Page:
Freddy Bailey: US Redemption threat


“CEC Entertainment, the holding company of Chuck-E-Cheese Family Entertainment Centers, backs California’s proposed $10.00 limit on redemption games”

                 It seems that CEC Entertainments the parent company of the FEC chain Chuck-E-Cheese is backing a proposal to bring legislation by  California lawmakers on the prize limits for redemption games to just $10.00 on games that dispense redemption tickets.

               It is thought in the industry that this move comes on the tail of a lawsuit brought about by Debbie Keller against CEC and who claimed that Chuck-E-Cheese was running games that could be construed as gambling devices and corrupting the minds of young children that were having their birthday parties at a Chuck-E-Cheese location, it is feared that if the California legislate adopts to restrict redemption games to a maximum win of $10.00 this could dramatically affect the industry if it were to spread to the other U. S. States and effect the play appeal of the new redemption games that are enjoying strong earnings in many of the new and exciting FEC’s that are opening up around the U.S.

              It is the opinion of the writer that while this could dramatically effect the  manufacturers who are enjoying fantastic game sales in the booming redemption games industry, from the new style FEC’s that are investing much more heavily in the large spectacular games than Chuck-E-Cheese who are well known to have games that are mostly on tokens valued at only 25 cents each  and aiming at the lower class consumer.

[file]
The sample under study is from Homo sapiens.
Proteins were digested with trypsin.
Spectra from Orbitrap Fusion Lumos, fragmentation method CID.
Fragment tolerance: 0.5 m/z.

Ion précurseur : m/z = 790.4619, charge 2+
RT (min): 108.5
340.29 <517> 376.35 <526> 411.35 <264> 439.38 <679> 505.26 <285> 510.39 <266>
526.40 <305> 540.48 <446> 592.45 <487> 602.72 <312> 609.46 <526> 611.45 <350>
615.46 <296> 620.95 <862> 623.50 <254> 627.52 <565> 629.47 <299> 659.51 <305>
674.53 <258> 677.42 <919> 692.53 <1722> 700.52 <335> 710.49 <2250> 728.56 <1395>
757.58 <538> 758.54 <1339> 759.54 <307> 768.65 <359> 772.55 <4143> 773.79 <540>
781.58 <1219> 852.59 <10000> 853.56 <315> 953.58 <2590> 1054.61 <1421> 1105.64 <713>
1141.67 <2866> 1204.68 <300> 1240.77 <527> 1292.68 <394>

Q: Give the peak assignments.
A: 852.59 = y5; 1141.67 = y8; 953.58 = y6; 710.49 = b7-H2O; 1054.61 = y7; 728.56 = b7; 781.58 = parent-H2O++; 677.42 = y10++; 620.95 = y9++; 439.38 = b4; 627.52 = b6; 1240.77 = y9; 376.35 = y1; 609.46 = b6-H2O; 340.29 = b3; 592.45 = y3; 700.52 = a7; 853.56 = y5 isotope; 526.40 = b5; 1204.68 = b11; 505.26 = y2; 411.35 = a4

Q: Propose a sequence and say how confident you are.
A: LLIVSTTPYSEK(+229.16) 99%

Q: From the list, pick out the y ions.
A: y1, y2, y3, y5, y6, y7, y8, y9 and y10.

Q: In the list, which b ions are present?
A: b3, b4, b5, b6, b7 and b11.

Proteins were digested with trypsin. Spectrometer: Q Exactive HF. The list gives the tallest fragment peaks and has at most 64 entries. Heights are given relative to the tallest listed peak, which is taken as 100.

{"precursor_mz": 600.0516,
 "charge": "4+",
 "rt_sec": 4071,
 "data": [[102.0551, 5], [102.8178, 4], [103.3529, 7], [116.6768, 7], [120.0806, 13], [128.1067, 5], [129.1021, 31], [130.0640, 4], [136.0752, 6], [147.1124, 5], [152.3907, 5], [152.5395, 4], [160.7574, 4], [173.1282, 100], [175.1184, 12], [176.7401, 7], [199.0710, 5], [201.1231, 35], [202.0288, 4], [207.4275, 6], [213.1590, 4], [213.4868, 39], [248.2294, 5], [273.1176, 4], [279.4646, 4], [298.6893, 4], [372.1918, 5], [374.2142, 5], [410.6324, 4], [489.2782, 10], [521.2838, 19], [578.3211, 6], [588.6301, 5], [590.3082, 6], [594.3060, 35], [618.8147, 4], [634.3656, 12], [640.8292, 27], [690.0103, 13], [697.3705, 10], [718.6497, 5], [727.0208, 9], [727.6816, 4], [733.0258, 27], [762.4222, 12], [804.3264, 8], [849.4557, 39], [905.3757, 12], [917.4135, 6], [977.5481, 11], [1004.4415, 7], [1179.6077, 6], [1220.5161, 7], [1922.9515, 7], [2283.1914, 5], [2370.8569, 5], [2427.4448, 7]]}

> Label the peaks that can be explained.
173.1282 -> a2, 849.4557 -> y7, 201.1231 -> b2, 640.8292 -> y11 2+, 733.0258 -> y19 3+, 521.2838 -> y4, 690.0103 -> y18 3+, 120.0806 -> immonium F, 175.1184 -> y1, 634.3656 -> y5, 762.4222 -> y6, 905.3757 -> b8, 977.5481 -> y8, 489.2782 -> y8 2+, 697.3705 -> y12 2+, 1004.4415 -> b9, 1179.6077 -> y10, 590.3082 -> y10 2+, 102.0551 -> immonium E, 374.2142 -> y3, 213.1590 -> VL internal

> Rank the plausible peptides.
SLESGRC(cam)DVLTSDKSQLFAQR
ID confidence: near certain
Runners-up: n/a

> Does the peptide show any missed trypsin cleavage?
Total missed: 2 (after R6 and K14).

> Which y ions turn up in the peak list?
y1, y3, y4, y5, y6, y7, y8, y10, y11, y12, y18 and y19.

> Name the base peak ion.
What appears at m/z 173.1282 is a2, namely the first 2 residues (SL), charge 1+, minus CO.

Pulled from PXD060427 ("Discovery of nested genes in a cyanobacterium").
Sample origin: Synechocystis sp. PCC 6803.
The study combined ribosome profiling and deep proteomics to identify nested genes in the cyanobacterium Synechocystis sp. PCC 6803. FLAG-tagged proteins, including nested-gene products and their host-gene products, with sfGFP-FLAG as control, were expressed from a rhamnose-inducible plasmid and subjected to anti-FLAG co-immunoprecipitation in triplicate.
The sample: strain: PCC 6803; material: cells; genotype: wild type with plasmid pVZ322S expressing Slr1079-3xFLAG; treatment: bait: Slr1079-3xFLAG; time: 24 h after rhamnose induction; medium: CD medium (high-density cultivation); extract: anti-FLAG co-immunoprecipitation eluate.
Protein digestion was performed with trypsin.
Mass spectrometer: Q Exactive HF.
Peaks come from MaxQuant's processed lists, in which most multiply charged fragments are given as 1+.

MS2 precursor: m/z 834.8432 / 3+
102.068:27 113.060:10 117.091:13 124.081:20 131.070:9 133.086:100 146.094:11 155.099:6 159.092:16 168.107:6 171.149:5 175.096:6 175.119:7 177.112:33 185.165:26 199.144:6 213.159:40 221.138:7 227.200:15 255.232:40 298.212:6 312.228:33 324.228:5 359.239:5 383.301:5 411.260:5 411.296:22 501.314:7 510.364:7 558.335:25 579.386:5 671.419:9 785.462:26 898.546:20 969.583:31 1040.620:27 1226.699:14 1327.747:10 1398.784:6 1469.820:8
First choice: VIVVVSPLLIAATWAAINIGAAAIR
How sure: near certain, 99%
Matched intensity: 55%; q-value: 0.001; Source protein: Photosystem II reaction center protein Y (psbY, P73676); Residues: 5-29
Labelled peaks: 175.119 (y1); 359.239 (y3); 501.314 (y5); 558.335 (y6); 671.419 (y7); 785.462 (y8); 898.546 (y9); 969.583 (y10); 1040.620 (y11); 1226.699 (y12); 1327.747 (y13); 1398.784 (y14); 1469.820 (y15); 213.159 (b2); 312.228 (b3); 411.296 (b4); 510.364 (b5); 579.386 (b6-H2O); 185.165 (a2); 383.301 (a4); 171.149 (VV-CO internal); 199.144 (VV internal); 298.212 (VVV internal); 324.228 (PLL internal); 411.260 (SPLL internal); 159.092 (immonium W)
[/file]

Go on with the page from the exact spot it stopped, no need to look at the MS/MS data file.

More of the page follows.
Chuck-E-Cheese who operate in access of 500 locations in 48 States have had their bottom line effected by the opening of these Super FEC’s such as Dave & Busters who cater to a wider audience of consumers and are taking business away from the smaller operations such as Chuck-E-Cheese by offering other facilities such as Glo-Golf, Laser Tag and full menu restaurants.

             So if a new law is brought out by the California legislature restricting redemption games to give a maximum value of only $10.00 on games such as Cranes and Stackers it will hurt the section of the industry those manufacturers are building games that offer the player more excitement and bigger prize values with games such as Big Bass Wheel, Spin N’ Win, Speed of Light, Deal or no Deal and the other great games that are making money because of the stronger price of play and the larger prizes that the consumer receives from these games.

              While this possible new proposed legislation suits the Chuck-E-Cheese style of operation, if it is allowed to spread to the other U. S.  States, it will bring irreparable damage to an industry that is already reeling from so many obstacles that have arose over the past 5-6 years during the present recession.

             These latest moves by government legislators in the U. S. must be fought by our associations who must make these legislators understand that the new breed of amusement game consumers want value for money when playing the redemption  games and not just a few pieces of plastic, today every kid from 7-17 wants a chance to win an  I-Pod, Play Station, Cell Phones or other high value prizes.

Freddy Bailey            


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